Former Vice President Mike Pence’s campaign predicted he will hit the donor threshold next week to punch his ticket for the first Republican presidential debate.
The prediction came Wednesday from Pence’s campaign manager, Steve DeMaura, on a Zoom call with donors, which the campaign invited media to attend. In it, DeMaura said the campaign has “well over” 30,000 unique donors and is averaging “more than” 1,000 new, unique donors per day over about the last 10 days. Candidates have to get at least 40,000 unique donors, along with meeting a polling threshold, to make the Aug. 23 Republican National Committee-sponsored debate.
“The tactics we are using online are working,” DeMaura said, adding that “we’re confident by the end of next week, we will be qualified for this debate.
But DeMaura said he expects online efforts to be a smaller portion of the vice president’s fundraising program: “Direct mail is our strongest source of grassroots donor support," he said. DeMaura added the campaign has sent more than one million pieces of direct mail in the last few weeks.
Pence has easily cleared the RNC's polling threshold that makes up part of the qualifying criteria for this month’s debate. But he remains short of the donor threshold, a mark seven candidates say they’ve already hit.
An NBC News analysis of the latest fundraising disclosures, which only include Pence’s first three weeks as a presidential candidate, found that he ended June with fewer than 3,000 unique donors itemized in federal filings for Pence's campaign and WinRed, the Republican online donor platform. But the news from DeMaura means Pence has picked up steam since then.
The former vice president echoed the message to donors, telling them that within “maybe the next 7-to-10 days, we’ll lock it down.”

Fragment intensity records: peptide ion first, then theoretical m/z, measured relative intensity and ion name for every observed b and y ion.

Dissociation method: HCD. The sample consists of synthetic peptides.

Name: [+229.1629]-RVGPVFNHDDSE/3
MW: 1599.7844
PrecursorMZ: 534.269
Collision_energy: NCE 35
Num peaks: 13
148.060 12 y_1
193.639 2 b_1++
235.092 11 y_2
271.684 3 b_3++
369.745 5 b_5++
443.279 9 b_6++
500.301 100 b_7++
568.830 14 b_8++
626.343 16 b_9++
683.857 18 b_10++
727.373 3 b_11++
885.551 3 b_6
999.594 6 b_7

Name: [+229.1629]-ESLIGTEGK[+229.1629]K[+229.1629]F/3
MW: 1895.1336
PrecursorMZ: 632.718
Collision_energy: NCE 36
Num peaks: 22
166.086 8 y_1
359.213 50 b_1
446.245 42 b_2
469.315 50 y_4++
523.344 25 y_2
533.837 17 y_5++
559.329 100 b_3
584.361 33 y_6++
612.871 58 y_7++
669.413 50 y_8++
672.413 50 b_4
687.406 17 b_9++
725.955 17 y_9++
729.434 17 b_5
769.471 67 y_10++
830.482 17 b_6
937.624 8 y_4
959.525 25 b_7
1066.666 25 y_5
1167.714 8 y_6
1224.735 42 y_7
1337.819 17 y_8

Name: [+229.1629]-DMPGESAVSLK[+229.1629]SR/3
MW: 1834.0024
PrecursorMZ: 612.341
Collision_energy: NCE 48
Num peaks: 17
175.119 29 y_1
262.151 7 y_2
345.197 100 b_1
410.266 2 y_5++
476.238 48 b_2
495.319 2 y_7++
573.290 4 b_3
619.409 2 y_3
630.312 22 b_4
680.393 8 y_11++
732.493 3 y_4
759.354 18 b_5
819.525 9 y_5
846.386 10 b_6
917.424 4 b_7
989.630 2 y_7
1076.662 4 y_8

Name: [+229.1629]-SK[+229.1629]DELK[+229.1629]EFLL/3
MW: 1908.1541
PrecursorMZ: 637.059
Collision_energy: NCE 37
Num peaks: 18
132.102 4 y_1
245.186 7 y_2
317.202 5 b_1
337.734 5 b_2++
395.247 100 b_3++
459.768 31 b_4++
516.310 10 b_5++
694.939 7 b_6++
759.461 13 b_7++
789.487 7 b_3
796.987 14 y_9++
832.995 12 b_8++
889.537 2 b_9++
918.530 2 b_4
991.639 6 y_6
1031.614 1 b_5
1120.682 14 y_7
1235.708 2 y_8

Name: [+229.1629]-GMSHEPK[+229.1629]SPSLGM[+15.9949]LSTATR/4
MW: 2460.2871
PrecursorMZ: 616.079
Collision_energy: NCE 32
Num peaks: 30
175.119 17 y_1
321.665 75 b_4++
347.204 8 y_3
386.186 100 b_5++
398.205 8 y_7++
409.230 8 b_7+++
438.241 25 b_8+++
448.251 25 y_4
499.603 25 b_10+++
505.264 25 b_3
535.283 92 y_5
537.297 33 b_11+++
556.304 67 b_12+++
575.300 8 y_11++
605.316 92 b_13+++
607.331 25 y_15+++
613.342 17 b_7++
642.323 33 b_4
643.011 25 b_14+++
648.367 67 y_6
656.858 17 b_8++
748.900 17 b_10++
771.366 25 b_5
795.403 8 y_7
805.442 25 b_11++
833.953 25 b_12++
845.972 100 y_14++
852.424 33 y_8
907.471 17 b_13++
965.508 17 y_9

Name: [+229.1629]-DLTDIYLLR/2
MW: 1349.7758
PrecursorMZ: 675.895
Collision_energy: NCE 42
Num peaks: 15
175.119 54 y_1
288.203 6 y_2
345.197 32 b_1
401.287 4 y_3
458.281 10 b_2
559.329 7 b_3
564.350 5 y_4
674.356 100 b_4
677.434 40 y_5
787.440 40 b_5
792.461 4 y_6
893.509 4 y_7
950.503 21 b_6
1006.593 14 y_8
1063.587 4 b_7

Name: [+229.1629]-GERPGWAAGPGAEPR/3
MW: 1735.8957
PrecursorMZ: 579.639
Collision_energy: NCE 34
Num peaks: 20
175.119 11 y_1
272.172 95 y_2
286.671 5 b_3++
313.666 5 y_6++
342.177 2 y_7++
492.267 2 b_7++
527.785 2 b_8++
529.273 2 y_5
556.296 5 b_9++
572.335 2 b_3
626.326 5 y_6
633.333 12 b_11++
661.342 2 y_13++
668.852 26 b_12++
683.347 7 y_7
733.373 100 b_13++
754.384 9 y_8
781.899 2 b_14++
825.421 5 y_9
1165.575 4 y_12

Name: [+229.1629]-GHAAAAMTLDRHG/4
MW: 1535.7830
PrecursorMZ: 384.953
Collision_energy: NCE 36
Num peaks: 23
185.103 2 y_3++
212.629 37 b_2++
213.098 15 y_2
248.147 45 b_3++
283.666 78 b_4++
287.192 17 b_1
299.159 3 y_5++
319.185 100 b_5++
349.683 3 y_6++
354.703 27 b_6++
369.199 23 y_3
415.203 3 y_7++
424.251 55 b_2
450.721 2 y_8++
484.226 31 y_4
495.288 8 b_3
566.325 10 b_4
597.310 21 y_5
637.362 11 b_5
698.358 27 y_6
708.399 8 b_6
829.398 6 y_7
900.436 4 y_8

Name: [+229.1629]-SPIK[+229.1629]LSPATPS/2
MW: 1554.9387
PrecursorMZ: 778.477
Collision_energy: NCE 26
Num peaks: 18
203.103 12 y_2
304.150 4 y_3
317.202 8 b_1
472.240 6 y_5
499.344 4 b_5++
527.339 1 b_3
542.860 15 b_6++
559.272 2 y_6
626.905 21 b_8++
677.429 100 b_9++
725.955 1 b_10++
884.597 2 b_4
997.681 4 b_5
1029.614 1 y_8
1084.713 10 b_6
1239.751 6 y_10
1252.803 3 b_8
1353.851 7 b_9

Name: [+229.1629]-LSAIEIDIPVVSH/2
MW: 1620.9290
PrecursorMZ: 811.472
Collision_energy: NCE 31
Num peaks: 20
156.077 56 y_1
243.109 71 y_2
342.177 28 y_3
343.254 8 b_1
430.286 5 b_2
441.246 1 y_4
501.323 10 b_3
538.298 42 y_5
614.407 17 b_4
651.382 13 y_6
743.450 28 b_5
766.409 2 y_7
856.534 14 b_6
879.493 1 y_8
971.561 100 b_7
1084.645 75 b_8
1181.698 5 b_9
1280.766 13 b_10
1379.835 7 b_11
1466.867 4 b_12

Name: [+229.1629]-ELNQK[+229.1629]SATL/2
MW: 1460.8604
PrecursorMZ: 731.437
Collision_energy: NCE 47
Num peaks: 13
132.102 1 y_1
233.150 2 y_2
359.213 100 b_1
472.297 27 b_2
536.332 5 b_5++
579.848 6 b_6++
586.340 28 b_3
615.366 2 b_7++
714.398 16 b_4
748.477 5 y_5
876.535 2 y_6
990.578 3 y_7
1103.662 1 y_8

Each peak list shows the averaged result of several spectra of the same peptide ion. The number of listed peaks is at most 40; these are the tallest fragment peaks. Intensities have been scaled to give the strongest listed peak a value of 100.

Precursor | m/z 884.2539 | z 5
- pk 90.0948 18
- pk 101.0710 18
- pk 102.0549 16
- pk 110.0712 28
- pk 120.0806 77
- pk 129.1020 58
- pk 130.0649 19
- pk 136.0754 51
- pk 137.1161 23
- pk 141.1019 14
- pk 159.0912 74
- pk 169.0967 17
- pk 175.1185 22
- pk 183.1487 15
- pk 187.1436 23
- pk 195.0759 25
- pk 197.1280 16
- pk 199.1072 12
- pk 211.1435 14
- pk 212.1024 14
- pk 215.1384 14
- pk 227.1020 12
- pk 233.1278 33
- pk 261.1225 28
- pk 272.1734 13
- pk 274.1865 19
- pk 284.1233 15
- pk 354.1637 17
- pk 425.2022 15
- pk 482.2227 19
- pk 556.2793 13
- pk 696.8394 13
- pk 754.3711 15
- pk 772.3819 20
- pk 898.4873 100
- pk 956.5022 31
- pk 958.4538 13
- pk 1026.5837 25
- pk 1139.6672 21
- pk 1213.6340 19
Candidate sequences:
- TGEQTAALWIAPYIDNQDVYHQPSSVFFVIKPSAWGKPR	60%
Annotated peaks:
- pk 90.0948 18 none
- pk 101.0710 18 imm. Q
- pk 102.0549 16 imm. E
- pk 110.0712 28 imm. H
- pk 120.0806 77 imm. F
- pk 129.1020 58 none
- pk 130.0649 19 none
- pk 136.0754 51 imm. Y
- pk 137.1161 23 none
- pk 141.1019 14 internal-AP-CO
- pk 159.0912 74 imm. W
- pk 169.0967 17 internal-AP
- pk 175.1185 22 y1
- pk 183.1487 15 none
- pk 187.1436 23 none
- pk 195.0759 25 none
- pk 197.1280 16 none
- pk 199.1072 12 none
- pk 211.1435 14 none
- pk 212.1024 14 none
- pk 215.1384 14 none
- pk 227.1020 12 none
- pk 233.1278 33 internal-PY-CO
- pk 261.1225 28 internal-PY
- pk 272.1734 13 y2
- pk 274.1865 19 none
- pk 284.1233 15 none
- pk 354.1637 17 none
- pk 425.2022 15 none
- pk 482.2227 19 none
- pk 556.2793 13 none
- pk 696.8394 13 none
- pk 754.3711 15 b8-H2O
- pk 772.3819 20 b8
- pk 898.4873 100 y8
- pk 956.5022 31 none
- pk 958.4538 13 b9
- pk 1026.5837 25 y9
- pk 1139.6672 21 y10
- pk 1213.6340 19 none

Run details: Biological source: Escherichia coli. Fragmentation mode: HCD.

“But we’re not there yet, though,” Pence said, before asking donors to “send a note around” to their friends to ask them to donate, noting that “for the high-end contributors on this call” that the maximum donation under federal law is $6,600 per person ($3,300 for the primary and $3,300 if a candidate makes the general election).
The call came the day after former President Donald Trump was indicted by a federal grand jury in Washington, D.C., which accused him of trying to overturn the 2020 presidential election. Pence testified in the investigation under subpoena and the indictment cited Pence’s “contemporaneous notes” about meetings and conversations he had with Trump leading up to January 6th.
DeMaura referenced the news when he told donors “the last 24 hours, we believe, have clarified what’s at stake in this race.”
“I can’t assess whether or not the government has the evidence to prove beyond a reasonable doubt what they assert in the indictment, and the president is entitled to a presumption of innocence,” Pence said earlier to reporters at the Indiana state fair. “But for my part, I want people to know that I had no right to overturn the election.”
Although Pence says he hoped “it wouldn’t come to” an indictment, he told donors, “Anyone who puts themselves over the Constitution should never be president.” Trump is currently leading in every national poll for the Republican presidential primary.